Tuesday, September 12, 2017

A moving portrait of faith at work in rural Texas after Hurricane Harvey

Kevin Sack of The New York Times provides a moving portrait of the role of faith in helping a group of people cope with the damage done to their lives by Hurricane Harvey. It's notable as a non-judgmental effort to help urban readers understand the lives and worries of rural residents in a time when the media has been increasingly criticized for ignoring rural concerns.
Volunteer Michael Beard (R) helped clear Angie Klimple's home.
(New York Times photo by Christopher Lee)
The story zeroes in on Wharton County, Texas, which was ravaged by floods four days after Harvey hit the Texas coast. Angie Kimple, 80, was able to ride out the floods at a friend's house, but most of her belongings were not salvageable. But even in this tragedy, friends, family, and even strangers came together to help her clear out her home. And in their help for their neighbor, in the Biblical sense, we see how faith carried the community through.

Wharton County, Texas
(Wikipedia map)
"Across the flood zone, the water's victims have endured the first two weeks of dislocation with the help of Samaritans of all cloths -- family members, friends, co-workers, volunteers from near and far, and an array of faith-based groups," Sack reports. "Some did not know one another, or for that matter, the Klimples. It mattered little. Each felt called by faith to lend their hands -- and legs and backs, which would soon ache with soreness -- to an elderly woman in distress."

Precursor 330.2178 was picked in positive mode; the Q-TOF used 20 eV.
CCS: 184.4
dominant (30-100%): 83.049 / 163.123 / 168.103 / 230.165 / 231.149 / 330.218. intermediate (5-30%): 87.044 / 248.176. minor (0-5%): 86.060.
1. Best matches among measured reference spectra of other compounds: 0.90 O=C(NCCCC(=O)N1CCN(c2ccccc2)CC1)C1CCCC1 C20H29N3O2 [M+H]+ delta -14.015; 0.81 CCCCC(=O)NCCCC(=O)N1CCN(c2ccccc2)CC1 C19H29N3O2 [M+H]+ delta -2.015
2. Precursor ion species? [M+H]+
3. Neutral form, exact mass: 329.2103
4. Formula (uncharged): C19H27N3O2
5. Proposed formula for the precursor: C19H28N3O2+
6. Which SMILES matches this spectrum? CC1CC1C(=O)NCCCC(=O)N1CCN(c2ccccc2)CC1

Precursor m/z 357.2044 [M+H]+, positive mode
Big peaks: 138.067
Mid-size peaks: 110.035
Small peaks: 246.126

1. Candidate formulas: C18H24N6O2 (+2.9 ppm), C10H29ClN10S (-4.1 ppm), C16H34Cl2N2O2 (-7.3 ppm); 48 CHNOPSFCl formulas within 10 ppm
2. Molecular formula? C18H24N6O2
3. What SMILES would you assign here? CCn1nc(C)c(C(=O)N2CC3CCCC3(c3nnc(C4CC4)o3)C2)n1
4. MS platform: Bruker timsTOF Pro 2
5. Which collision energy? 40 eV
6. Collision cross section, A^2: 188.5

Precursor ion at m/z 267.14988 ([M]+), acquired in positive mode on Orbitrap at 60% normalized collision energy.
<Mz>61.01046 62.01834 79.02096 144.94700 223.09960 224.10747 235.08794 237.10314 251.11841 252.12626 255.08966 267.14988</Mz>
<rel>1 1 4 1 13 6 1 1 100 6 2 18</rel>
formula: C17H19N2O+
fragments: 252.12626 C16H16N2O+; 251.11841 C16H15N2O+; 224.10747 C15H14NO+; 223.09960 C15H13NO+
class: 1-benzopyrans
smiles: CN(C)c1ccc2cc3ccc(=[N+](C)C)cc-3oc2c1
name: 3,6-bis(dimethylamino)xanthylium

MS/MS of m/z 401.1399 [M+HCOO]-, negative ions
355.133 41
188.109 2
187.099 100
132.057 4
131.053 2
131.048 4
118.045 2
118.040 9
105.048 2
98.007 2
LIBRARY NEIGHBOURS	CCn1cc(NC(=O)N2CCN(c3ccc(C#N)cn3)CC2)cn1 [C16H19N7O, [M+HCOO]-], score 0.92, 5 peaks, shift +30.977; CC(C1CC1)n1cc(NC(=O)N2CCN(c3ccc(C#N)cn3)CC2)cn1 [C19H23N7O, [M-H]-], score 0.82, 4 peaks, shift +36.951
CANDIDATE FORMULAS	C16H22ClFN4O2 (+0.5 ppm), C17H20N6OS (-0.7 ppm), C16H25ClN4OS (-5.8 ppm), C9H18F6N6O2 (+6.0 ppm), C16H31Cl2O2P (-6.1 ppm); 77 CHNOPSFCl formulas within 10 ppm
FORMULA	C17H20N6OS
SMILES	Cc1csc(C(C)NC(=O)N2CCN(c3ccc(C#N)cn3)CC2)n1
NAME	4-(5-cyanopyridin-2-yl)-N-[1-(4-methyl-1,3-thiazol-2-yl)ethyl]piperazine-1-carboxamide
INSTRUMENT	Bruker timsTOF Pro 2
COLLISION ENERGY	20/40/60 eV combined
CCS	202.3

"Faith-based" doesn't necessarily mean evangelical. One of the volunteers who came to help was Michael Vowell, the senior rabbi of a Messianic synagogue in Houston. All the volunteers prayed for Klimple and thanked God for the blessing of being alive, of being able to help each other. It was tempting to wonder why such devastation happened, but they were too busy to dwell on it, and Vowell said it wasn't so important. "My theology is that if I can see God moving through people, neighbors helping neighbors, I can shelve the bigger question of why is this happening," he said. "That there are still people caring for each other is evidence enough that God is in this world."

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